Those of us who have lived in Glen Arbor for years have noticed a trend as the lakeshore moves farther out, followed by the creep of dune grass and the forward moving tree line.

In April 2014, Brian Price, former director of the Leelanau Conservancy, took a group of 40 on a Conservancy geological tour that surveyed the effect of glaciers in forming the land. As we stood back in the woods at the base of Alligator Hill, observing the rolling “dune and swale” of the land as the lake had moved out and back, slowly away from the headland, he explained that the trend was for the lake to continue moving outward. If you owned a piece of land along that waterfront, he said, you would just be gaining “more real estate.”

But then came the heavy winter snows of the 2013-14 winter, followed by a long, cool wet spring, summer and fall. Things reversed. The big lake began to crawl inward, cutting into the newly formed bluffs, making it appear as though the lake was artificially high. But it wasn’t, and though that inward trend continues, it still isn’t.

Residents who have been around for awhile might remember that, in 1979, Lake Michigan beaches looked similar to they way they do now, with rising waters cutting into the dune grass, causing a cliff along some shorelines. In addition, rivers that were normally underground rose above ground and stayed there for years. That trend began again last year, and, although they are not to the point where they were in 1979, they’re getting there. That water stood for 10 years, killing all trees and vegetation. The dead trees can still be seen along wide swaths of forest parallel to the base of Alligator Hill.

The highest level recorded for Lake Michigan occurred, not surprisingly, during that same period, in 1986. Then the water began to recede, the rivers began to dry up, and by 1990, all was “normal.”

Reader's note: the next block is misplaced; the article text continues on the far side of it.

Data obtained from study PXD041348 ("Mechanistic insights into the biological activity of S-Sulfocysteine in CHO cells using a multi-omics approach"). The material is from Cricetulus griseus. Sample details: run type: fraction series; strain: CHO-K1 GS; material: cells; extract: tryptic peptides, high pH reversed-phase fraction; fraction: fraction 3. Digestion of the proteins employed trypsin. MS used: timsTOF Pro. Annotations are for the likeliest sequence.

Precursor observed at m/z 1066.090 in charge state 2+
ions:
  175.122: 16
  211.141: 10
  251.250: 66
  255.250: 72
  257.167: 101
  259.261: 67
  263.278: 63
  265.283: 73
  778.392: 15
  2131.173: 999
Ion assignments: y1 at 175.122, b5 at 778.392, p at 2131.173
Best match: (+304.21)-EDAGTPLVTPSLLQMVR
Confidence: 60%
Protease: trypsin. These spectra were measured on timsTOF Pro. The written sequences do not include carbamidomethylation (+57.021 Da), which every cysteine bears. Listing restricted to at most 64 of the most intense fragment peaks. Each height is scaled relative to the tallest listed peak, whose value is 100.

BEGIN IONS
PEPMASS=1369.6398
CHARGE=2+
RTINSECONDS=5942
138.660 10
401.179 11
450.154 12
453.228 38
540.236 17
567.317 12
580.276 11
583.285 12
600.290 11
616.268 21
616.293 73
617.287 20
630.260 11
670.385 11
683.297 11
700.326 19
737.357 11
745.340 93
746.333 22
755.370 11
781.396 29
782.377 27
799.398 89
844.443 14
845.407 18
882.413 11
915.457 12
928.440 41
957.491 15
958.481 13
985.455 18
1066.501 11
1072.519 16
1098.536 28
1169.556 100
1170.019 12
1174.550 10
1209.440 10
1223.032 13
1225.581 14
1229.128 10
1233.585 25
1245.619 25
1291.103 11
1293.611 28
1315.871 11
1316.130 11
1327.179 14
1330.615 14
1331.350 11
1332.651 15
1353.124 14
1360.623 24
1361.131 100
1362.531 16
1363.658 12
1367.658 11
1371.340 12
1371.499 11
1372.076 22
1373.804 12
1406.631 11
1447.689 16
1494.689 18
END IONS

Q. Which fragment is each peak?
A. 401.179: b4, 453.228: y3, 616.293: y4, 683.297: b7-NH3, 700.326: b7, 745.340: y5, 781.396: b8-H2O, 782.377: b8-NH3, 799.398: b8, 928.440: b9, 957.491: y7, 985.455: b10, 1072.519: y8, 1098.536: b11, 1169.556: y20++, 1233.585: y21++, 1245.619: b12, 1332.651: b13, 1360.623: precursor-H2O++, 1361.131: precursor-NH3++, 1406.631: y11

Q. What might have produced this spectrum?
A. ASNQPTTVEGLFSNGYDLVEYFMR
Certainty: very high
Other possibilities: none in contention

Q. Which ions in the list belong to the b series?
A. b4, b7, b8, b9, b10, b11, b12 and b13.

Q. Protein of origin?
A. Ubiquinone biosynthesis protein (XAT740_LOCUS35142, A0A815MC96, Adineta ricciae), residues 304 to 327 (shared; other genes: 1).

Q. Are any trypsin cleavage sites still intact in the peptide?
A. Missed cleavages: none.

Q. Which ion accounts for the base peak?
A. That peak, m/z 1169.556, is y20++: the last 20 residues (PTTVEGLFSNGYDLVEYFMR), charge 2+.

Then came the drought. The June 1, 2000 issue of the Glen Arbor Sun, in an article entitled, “Low Water Levels,” observed, “Summer lovers returning to lakefront cottages in Northern Michigan may drop jaws in disappointment before dropping their feet into water … That’s because Lake Michigan water levels are the lowest they’ve been since the mid-60’s, when measurements taken by the United States Army Corps of Engineers bottomed out at 576.05 feet in March of 1964…[W]ater levels reached an all-time low in March of 1964, [but] began rebounding by the late 60’s and climbed to record heights by the mid-70’s. After falling nearly to the lake’s century-mean depth, the water level set a new record in the summer of 1986 at 581.99 feet.”

Steve Yancho, at the time a “resource management specialist” at the National Lakeshore back then, commented, “Over hundreds of years of studying the lake, this isn’t a big deal … As frustrating as this might seem for people, it’s just a natural cycle … The soil, the dunes, everything we’ve come to expect was influenced by lake fluctuations,” said Yancho. “You just have to make adjustments.”

He was right. Later that same year, 15 inches of rain fell in one month, and in 2004, the title of a Sun article proclaimed, “River, lake water levels high as cats’ backs.” Yet it was only a momentary high point. The average lake levels continued to plummet as Glen Arbor continued to suffer hot, droughty summers until, in 2013, Lake Michigan reached its lowest level in 100 years.

Over the past 18 months, Lake Michigan’s water level fluctuation has wreaked havoc with our beaches. 2014 was wet and cool. Last summer, the shoreline began to cut back toward the hills and into the bluffs, washing away dune grass that had advanced toward what had been an ever-receding shoreline (since 1987).

The lake is reclaiming some of what it lost. Though Good Harbor Beach still has nice wide beaches, Sleeping Bear Bay hardly has a beach from Pyramid Point to Glen Haven. Walk round Sleeping Bear Point and head south toward Empire, and you’ll encounter little or no beach in many areas.

In the long run, though lake levels may be approaching their all-time 1986 high, they still have a ways to go. General statistics available from the Army Corps of Engineers (Detroit District) say they’re about 2 1/2 feet below that high. If you’re an old duffer like me, just check out a few beach landmarks you remember from the ’50s and ’60s. You’ll find that they’re still pretty far back from the water’s edge today.

High Points
August 1960 579.95
July 1974 581.76
October 1986 582.35
July 1997 581.33
June 18 2015 579.76

Low Points
March 1965 576.05
January 2008 576.44
January 2013 576.02